Probably the primary concern of timeshare owners who cannot get rid of their timeshare is what impact their failure to pay their fees or annual assessments will have on their credit rating. Their second concern is the amount of liability exposure they have for not paying their assessments and any related penalties.
Because timeshare laws are based on state rather than federal law, it becomes necessary to review the law of each state in which the timeshare is located. At the end of this page, we will be adding links to all fifty state statutes and, if they have a timeshare law, that specific section.
As for the primary concern regarding a negative affect on one’s credit, it should be fairly clear that any unpaid debt may be reported to a credit agency. The three main credit bureaus or agencies in America are Equifax, Experian, and TransUnion. If you have never looked at your credit report, you should contact each of these agencies for a free copy each year.
The Fair Credit Reporting Act (FCRA) requires each of the nationwide credit reporting companies — Equifax, Experian, and TransUnion — to provide you with a free copy of your credit report, at your request, once every 12 months. It will be worth you time and effort for you to obtain those credit reports just to see what mistakes have been made in regard to your credit.
How far back does a credit report go?
It depends on the type of negative information. Here’s the basic breakdown of how long different types of negative information will remain on your credit report:
∙ Late payments: 7 years
∙ Bankruptcies: 7 years for completed Chapter 13 bankruptcies and 10 years for Chapter 7 bankruptcies.
∙ Foreclosures: 7 years
∙ Collections: Generally, about 7 years, depending on the age of the debt being collected.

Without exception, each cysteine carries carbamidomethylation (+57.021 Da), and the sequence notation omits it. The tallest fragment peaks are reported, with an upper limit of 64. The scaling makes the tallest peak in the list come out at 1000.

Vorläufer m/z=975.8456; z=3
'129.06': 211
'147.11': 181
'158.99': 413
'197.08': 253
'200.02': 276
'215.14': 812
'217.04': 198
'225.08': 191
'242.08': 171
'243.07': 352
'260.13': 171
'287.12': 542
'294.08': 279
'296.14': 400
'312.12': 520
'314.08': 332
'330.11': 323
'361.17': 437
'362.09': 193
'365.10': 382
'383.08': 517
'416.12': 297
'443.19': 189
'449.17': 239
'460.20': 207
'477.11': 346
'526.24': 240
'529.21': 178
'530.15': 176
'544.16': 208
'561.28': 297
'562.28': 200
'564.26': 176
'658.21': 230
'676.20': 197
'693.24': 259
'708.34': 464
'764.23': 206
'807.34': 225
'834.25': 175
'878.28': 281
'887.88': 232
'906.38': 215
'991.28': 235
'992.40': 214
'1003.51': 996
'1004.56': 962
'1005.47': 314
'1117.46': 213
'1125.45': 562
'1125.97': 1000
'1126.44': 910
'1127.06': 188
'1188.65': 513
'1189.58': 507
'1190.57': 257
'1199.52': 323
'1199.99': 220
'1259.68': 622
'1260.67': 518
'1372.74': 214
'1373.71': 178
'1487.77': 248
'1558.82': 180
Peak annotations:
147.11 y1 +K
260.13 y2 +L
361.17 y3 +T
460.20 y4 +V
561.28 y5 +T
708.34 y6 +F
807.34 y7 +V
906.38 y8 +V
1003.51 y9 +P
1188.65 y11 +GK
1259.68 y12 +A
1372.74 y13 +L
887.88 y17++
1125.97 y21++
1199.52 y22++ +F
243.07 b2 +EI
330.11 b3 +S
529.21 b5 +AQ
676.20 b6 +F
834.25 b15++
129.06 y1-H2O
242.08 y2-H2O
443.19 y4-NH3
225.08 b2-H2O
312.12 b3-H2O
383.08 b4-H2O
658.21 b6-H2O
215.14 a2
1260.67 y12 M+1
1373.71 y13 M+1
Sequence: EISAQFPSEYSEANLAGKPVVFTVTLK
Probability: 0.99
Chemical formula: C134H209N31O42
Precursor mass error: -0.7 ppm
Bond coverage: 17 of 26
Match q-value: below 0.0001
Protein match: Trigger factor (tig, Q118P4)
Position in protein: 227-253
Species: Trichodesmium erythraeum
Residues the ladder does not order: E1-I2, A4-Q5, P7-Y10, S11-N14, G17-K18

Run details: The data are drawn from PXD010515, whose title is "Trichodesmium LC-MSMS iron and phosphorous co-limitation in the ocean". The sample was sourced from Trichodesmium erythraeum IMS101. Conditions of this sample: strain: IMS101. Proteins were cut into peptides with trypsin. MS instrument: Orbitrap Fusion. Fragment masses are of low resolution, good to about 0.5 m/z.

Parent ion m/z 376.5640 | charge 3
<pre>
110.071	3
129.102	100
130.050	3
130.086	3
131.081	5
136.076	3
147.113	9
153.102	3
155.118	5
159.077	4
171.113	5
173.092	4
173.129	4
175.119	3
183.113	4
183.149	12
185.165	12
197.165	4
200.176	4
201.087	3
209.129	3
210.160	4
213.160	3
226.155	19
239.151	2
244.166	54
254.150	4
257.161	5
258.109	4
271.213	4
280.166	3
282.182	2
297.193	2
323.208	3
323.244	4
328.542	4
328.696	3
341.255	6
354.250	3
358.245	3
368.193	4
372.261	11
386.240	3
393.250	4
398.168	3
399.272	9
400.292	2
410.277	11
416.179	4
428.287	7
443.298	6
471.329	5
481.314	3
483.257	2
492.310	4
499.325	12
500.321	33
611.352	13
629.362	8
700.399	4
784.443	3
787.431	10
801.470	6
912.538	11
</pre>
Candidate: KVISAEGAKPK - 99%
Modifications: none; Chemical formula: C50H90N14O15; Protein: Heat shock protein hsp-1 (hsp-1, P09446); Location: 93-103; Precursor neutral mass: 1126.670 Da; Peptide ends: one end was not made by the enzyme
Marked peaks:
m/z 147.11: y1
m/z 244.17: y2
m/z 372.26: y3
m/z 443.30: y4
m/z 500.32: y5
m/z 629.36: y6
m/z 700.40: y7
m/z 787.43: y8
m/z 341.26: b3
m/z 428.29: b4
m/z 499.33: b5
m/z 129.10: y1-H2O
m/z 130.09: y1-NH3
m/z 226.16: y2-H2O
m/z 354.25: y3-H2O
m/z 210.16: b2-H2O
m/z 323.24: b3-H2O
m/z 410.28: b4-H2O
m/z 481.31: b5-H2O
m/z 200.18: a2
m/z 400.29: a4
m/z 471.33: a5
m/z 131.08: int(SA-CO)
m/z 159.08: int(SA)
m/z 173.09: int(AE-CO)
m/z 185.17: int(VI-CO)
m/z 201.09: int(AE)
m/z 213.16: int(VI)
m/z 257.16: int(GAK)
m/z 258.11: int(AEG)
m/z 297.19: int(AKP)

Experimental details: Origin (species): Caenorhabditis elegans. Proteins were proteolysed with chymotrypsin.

∙ Public Record: Generally 7 years, although unpaid tax liens can remain indefinitely.
Unpaid assessments and fees would fall into the category of Late Payments. As long as you own your timeshare, those unpaid amounts are associated with you and are considered yours. For the most part, a resort will cease to report a former owner as being responsible for unpaid assessments. However, we have experienced occasions where the resort reported the unpaid assessments to the credit reporting agencies even after the timeshare ownership had been transferred out of that persons name. Upon receiving a letter explaining that the timeshare was no longer owned by the individual who the resort claimed owed the past assessments, the credit reporting agency removed those negative entries from the individual’s credit report.
Another valid concern is something referred to as a deficiency. If a timeshare ownership is foreclosed, usually, a judgment is entered for the amount of the unpaid assessments, fees, court costs, etc., If the buyer at the foreclosure sale does not bid up to or in excess of that judgment, the shortfall is referred to as a deficiency. The concern then is whether the resort can sue the owner for the deficiency and get a judgment for that amount. Fortunately, some states have “Anti-Deficiency Laws” or laws that prohibit deficiency judgments and protect borrowers from having to pay a lender for losses following a foreclosure sale. This gets into legal technicalities that may require a consultation with an attorney licensed to practice law in that state jurisdiction. However, some non-definitive information can be found on the Internet.